« Reply #4 on: March 04, 2011, 03:54:06 PM »

The "Copyfree Software News Roundup" is back!


  • The big news for the past month is obviously the release of FreeBSD version 8.2.  Changes in the core OS include improved Xen virtualization support, LZMA (7z) compression support in tar, stronger crypto, ZFS file system improvements (though that part is restrictively licensed and still far behind Solaris 11), a few new drivers, and bug-fixes.  New release package versions include: Gnome 2.32.1, KDE 4.5.5, Firefox 3.6.13, Gimp 2.6.11, Python 2.6.6, perl 5.12.3, PHP 5.3.5, Apache 2.2.17, and PostgreSQL 9.0.3.  The KDE-based distro of FreeBSD issued a simultaneous PC-BSD 8.2 release with improvements to the installation procedure (particularly partitioning and ZFS support).  The analogous Gnome-centric FreeBSD distro called GhostBSD v2 is still in beta.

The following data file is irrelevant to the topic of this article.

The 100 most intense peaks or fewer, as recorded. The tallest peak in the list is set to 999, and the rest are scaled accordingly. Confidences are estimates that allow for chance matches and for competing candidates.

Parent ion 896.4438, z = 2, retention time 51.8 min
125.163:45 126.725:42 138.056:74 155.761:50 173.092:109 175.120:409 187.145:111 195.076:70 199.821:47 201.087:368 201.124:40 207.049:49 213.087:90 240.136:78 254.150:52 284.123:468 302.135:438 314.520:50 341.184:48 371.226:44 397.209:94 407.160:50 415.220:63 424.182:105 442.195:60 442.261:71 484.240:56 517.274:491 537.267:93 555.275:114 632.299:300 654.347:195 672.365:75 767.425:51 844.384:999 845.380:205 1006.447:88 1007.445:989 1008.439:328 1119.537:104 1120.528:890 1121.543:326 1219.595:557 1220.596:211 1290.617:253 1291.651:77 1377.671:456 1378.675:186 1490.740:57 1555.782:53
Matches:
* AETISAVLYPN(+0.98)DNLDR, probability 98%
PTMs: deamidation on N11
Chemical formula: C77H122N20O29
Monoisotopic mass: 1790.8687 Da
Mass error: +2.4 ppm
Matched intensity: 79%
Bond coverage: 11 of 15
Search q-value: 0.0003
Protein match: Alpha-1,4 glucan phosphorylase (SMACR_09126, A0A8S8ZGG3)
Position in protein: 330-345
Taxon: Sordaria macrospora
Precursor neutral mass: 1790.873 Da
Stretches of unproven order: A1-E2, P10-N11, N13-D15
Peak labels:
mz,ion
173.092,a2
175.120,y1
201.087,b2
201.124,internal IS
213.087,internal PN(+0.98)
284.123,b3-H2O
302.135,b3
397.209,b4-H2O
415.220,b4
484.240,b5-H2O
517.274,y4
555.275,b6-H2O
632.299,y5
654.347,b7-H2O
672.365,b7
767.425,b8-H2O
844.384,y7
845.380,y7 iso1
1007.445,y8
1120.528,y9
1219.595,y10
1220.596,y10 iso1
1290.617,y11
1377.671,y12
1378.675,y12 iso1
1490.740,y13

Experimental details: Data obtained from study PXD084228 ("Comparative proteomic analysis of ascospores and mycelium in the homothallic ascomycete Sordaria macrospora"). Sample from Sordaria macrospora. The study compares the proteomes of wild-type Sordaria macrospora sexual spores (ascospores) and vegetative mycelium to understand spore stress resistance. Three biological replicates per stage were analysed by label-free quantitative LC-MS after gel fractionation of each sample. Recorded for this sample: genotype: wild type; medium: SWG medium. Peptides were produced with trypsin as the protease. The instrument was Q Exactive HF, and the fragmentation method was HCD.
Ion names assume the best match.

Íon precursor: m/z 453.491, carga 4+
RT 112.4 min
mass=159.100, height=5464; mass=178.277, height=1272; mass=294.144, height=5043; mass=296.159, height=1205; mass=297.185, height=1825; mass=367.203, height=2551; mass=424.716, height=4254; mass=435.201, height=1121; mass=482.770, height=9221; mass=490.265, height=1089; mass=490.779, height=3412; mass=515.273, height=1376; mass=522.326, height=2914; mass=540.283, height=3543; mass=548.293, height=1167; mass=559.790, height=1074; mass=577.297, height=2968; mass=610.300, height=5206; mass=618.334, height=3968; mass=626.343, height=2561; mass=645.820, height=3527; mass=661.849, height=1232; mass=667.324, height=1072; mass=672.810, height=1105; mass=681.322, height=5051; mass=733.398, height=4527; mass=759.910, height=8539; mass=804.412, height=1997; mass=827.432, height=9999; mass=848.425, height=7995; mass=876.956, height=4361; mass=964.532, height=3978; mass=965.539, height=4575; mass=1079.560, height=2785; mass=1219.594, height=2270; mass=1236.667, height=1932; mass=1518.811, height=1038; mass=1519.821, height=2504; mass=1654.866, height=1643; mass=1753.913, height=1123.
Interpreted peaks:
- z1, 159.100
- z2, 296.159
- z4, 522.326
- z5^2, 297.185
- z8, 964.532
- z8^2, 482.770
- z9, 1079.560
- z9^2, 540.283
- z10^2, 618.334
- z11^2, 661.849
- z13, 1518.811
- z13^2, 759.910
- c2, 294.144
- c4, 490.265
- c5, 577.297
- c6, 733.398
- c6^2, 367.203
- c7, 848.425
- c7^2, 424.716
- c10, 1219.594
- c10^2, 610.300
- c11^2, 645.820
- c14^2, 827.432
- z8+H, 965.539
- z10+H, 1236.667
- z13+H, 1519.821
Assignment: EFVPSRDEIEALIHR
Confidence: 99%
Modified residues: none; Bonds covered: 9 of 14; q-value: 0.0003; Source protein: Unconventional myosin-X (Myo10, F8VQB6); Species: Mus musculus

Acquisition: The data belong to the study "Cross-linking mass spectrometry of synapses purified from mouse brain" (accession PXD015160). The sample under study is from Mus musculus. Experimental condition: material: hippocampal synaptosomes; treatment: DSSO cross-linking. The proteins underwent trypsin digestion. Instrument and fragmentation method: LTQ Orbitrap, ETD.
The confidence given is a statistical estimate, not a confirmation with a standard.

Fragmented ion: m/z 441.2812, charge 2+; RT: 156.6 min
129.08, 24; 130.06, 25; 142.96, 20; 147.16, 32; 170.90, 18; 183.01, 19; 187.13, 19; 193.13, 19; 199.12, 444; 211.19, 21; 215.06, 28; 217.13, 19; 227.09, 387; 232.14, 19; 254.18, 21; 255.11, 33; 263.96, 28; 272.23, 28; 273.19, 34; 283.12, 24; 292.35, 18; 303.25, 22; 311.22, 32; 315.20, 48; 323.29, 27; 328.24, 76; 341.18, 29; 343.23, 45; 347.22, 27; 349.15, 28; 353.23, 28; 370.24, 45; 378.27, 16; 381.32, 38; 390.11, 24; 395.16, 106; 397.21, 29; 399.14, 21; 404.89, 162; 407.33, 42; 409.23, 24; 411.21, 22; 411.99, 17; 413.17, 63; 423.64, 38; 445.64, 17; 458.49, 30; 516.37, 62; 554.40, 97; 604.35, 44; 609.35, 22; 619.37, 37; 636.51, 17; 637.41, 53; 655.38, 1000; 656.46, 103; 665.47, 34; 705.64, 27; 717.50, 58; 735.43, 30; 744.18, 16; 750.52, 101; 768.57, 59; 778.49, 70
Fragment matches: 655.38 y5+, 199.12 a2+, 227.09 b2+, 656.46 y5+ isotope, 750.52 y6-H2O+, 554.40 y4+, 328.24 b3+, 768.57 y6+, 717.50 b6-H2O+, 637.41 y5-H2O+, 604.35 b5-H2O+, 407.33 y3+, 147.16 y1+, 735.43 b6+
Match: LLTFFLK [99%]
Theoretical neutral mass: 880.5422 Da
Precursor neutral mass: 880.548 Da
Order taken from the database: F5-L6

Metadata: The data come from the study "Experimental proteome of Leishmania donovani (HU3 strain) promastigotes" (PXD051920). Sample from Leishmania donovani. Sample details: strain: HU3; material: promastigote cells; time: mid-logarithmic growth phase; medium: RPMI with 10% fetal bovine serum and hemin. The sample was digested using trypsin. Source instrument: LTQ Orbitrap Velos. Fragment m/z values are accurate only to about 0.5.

The most exciting FreeBSD features, however, are still being held back for version 9.  What might finally compel me to switch from "Copyfreer" OpenBSD is the addition of the permissively-licensed Clang/LLVM compiler infrastructure as a viable alternative to the restrictively-licensed GNUopoly of GCC.  The core system and many key ports (including Chromium) make it through the transition unharmed.  Another great addition will be the ability to finally run FreeBSD on Amazon's cloud framework, which should be stable by the time v9 is released (although, as with most platforms, NetBSD got there first).  Other v9 improvements will include: significant TCP/IP stack improvements, tickless (dynamic tick) mode, and other performance optimizations, as well as USB 3.0 support.  PC-BSD v9 will be the breakthrough release that finally moves away from just KDE and offers users a choice of any desktop environment, as well as better handling of PBI packages with pbi_add.  Progress is also being made in replacing (and eventually removing) the remaining GNU commands from the core system, most of which are rather trivial: cpio, ar, ranlib, bc, dc, find (the BSD version of that command is reaching feature parity with GNU), etc.  But be warned - the current alpha testing versions of 9 are still very unstable, and it's also slower than the production release will be due to the debugging compiler settings and other debugging-related overhead.